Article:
See a Facebook scam in action

Filed Under: Facebook, Social networks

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This caught my interest today.

Rakesh Agrawal, the CEO of SnapStream, a Texan software company, received a message on Facebook, supposedly from one of his friends - Matt Finkelstein. "Matt" told Rakesh that he was stranded in London, after he had his money and air tickets stolen and needed $800 to get home.

Fortunately, as you'll see in the transcript Rakesh published on his blog, he was suspicious and guessed that his friend's account had been broken into by a hacker.

Asking personal questions that only Matt or a close friend would know helped Rakesh uncover the truth, although it's clear that the scammer was able to derive some information (for instance, his wife's name) from the profile.

7:20am Matt
hi
whats up?

7:20am Rakesh
Hi Matt
Everything OK?

7:21am Matt
well,im really stuck here in london
i had to visit a resort here in london and i got robbed at the hotel im staying

7:22am Rakesh
ack... that's terrible. Sorry to hear it.

7:22am Matt
yeah,thanks
we just want some helo flying back home

7:23am Rakesh
So why are you stuck there?'

7:23am Matt
all my money to get a ticket back home got stolen

7:25am Rakesh
I didn't understand this "we just want some helo flying back home"

7:25am Matt
help*
actually i got some money wired to me to catch a flight back home
but we still need $800 more to complete our ticket fee and fly back home

7:26am Rakesh
good
Honestly, it sounds like someone's hacked your Facebook account and is using it to defraud your friends.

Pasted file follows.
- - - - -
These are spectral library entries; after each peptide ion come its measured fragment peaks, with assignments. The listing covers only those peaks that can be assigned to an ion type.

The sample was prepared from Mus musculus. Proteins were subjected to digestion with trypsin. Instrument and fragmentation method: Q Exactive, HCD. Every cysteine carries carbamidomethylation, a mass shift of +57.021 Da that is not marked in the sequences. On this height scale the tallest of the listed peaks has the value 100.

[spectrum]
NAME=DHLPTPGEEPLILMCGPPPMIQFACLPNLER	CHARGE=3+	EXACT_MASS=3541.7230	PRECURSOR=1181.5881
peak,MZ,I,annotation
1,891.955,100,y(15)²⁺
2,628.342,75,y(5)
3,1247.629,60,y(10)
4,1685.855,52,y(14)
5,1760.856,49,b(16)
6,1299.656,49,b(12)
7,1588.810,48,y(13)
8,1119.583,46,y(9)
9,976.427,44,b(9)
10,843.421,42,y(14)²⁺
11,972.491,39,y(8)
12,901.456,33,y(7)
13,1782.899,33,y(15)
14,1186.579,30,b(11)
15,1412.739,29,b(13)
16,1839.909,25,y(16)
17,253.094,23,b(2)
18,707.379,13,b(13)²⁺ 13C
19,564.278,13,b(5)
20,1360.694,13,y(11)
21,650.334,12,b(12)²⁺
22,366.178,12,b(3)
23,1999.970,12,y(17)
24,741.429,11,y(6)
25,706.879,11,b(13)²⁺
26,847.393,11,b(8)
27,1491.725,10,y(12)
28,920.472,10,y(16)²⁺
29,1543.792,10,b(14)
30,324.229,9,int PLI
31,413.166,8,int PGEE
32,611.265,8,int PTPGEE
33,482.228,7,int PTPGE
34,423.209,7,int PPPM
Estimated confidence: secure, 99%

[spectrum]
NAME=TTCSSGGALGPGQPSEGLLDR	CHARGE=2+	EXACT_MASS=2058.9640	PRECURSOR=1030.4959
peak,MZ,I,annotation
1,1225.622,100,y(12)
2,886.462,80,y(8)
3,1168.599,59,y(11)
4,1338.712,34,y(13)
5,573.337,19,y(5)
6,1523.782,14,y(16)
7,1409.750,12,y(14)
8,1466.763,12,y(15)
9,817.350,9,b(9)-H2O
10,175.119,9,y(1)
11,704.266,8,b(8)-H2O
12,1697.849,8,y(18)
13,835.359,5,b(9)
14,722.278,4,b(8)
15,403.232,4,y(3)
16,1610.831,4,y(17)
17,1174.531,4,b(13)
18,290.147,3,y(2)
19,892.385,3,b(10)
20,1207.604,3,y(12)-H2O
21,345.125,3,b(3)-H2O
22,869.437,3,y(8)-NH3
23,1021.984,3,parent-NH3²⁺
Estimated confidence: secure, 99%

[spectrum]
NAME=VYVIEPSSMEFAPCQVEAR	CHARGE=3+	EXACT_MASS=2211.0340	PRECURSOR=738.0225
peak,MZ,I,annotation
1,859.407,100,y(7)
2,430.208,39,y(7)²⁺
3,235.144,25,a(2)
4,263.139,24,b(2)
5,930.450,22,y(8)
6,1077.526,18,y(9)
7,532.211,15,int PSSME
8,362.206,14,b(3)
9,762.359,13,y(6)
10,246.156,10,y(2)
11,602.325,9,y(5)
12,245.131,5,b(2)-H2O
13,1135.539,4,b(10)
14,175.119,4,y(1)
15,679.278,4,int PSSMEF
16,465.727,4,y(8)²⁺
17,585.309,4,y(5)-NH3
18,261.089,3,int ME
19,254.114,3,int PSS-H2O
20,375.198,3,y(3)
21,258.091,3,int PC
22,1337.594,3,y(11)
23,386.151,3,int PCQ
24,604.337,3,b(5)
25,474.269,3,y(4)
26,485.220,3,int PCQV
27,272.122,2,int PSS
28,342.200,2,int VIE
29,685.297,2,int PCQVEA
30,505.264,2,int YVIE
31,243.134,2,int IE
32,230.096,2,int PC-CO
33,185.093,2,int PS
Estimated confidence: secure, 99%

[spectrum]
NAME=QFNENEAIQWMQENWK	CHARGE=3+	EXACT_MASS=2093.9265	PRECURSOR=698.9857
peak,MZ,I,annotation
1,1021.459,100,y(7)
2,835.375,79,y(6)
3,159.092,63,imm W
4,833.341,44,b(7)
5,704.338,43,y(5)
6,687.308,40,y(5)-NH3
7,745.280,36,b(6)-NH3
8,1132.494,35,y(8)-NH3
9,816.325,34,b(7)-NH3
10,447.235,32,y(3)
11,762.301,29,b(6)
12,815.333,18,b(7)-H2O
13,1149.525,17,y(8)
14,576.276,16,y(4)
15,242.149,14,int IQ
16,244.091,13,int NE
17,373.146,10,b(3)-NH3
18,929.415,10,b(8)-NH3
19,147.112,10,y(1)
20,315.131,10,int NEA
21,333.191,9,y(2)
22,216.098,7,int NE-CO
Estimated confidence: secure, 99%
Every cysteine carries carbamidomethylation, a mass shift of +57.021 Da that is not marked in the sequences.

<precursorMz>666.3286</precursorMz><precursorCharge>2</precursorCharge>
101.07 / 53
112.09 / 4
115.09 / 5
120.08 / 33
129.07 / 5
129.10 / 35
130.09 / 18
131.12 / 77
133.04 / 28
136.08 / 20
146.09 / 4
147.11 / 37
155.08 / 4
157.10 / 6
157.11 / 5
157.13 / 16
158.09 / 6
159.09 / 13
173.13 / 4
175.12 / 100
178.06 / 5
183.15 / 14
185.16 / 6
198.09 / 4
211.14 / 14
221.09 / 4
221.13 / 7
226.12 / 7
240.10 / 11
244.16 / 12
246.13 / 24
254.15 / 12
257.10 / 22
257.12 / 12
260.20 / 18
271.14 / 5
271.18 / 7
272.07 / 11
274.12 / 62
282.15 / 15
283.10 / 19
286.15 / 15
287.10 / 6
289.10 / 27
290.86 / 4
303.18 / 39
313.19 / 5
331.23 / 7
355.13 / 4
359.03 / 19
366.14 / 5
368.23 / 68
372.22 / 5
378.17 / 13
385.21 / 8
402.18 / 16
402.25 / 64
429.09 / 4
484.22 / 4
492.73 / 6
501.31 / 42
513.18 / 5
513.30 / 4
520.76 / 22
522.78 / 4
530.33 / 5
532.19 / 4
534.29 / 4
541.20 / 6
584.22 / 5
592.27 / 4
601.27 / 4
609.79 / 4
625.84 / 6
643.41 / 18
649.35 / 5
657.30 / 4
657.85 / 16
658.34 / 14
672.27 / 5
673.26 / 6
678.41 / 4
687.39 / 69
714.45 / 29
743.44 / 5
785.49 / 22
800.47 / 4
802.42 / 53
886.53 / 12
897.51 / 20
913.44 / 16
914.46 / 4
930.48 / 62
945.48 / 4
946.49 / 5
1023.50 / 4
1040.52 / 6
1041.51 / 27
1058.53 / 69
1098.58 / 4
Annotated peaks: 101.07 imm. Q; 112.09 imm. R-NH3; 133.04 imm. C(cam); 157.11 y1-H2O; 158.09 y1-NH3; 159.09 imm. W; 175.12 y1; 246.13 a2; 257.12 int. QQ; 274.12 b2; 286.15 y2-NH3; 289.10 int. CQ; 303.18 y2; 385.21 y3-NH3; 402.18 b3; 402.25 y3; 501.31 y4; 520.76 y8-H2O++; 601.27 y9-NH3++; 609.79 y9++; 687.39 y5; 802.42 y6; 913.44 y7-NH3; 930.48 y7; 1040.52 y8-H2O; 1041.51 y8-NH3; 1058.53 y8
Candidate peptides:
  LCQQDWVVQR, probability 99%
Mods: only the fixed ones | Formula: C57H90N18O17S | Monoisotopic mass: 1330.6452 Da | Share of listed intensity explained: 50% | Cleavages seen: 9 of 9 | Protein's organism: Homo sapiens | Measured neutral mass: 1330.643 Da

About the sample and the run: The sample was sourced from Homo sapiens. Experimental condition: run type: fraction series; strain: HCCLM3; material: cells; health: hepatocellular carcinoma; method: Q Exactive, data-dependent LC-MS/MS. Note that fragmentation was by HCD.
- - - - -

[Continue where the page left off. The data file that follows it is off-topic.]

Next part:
7:26am Matt
i have the money in my checking acct,i cant just access it from here
this really me
Lauren is here with me
and my kids

7:28am Rakesh
your wife's name is on your profile page

7:28am Matt
what about my kids name?

7:28am Rakesh
in photos?
how do we know each other? when did we meet?

7:29am Matt
from school

I do not know this guy from "school"... So when I responded and he figured out that I was on to him, he blocked me, etc. I tried emailing Matt at his e-mail address, but who knows if that address was his real address or not...

Rakesh was right to be suspicious, but how many other people would fall for this kind of confidence trick?

Interestingly, we're hearing more and more reports of this kind of scam taking place on Facebook, suggesting that many people may not have taken proper care over securing their accounts and choosing a sensible password.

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About the author

Graham Cluley is an award-winning security blogger, and veteran of the anti-virus industry having worked for a number of security companies since the early 1990s. Now an independent security analyst, he regularly makes media appearances and gives computer security presentations. Send Graham an email, subscribe to his updates on Facebook, follow him on Twitter and App.net, and circle him on Google Plus for regular updates.